Sheppard ducks into OR2 mumbling that they’ve lost the driver, and she nods and keeps stitching, unable to feel anything for the fool who’d plowed his Hummer and his hangover into Seattle Center and mowed down an entire kindergarten field trip. Not with this tiny soul still on her table, a broken china doll, pale beneath raven ringlets and railroads of new scars and fighting for a life she hasn’t lived yet.

O’Malley swabs with a steady hand and holds another layer closed, but he’s George when he squeezes her arm and slides his eyes away from the needle that trembles in her fingers.

She breathes, pulling the thread taut, and starts again.



The waiting room is full of fractured families, of parents and aunts and cousins and friends, huddled in staggered circles like jigsaw edges missing their middles. They know her on sight now – dozens of eyes that turn when she steps into the space, all filled with equal parts hope and fear.

This time, at least, she’s brought relief.

The girl’s mother sinks to her knees at the news, heaps a litany of thanks at her feet, and she wonders, watching the bow of a dark head, if little Ashley’s eyes are the same cornflower blue.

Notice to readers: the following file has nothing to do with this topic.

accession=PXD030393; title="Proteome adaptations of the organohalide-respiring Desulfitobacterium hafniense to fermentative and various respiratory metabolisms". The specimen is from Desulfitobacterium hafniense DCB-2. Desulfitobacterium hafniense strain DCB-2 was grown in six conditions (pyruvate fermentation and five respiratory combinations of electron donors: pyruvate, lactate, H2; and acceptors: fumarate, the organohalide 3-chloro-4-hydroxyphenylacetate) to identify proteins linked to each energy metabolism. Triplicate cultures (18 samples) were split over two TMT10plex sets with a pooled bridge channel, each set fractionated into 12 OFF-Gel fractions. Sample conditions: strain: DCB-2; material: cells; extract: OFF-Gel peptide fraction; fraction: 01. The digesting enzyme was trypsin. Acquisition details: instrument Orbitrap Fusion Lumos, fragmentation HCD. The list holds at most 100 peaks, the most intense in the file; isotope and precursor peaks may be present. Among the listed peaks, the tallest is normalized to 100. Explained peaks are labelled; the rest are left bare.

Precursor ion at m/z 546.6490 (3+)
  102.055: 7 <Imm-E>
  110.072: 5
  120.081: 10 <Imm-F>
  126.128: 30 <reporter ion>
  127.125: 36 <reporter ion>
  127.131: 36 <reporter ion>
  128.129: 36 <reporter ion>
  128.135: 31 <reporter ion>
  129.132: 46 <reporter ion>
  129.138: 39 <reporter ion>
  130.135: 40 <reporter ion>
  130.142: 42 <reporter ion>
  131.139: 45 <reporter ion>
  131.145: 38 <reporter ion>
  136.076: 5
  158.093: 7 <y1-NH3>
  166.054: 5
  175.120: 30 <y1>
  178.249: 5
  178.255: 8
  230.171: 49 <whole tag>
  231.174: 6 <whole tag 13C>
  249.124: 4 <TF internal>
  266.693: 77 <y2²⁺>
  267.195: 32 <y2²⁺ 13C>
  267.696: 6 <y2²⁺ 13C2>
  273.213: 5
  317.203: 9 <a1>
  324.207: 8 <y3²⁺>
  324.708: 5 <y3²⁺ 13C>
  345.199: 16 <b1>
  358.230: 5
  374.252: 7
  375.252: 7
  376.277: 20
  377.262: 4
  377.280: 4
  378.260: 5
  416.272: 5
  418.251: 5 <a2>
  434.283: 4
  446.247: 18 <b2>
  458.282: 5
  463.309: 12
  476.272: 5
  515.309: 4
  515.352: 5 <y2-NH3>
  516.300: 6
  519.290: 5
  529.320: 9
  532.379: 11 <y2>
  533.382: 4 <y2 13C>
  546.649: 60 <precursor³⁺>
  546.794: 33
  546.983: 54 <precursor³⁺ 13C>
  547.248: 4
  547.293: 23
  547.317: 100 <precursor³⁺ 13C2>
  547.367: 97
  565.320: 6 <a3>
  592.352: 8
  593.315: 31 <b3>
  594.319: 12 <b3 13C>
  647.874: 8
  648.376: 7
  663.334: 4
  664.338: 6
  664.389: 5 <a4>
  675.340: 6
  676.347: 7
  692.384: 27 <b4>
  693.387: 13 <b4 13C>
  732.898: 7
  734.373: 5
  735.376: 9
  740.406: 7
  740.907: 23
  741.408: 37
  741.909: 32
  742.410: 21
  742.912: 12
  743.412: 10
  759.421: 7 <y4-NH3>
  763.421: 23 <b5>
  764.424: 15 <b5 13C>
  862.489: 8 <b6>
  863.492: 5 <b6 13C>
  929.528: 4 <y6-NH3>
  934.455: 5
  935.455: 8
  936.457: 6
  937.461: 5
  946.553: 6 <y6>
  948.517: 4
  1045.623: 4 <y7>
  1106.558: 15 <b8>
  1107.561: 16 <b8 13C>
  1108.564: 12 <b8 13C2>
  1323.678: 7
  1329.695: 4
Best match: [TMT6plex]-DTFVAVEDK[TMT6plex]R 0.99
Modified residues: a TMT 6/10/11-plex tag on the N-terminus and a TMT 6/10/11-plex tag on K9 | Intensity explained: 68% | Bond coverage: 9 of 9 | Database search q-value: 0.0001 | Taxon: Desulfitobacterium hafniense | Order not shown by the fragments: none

Her own stray to the clock on the far wall – he’d be up from his nap by now, strapped into his swing and kicking his feet in the air as it sways. The thought will have to be enough. Her baby’s safe at home, and she has to fight for someone else’s.



Stevens tells the last family herself. Explains the measures, assures them the team did everything they could, the very picture of composure. She’s lingering in the doorway – as support, backup, doesn’t matter, because it’s all running together in her head.

She finds her in observation, watching the team shroud the body. A gangly, freckled thing, not blond at all. Not even a girl. But Izzie’s held on all day, lived this day alone for eleven years, and the dam was bound to break.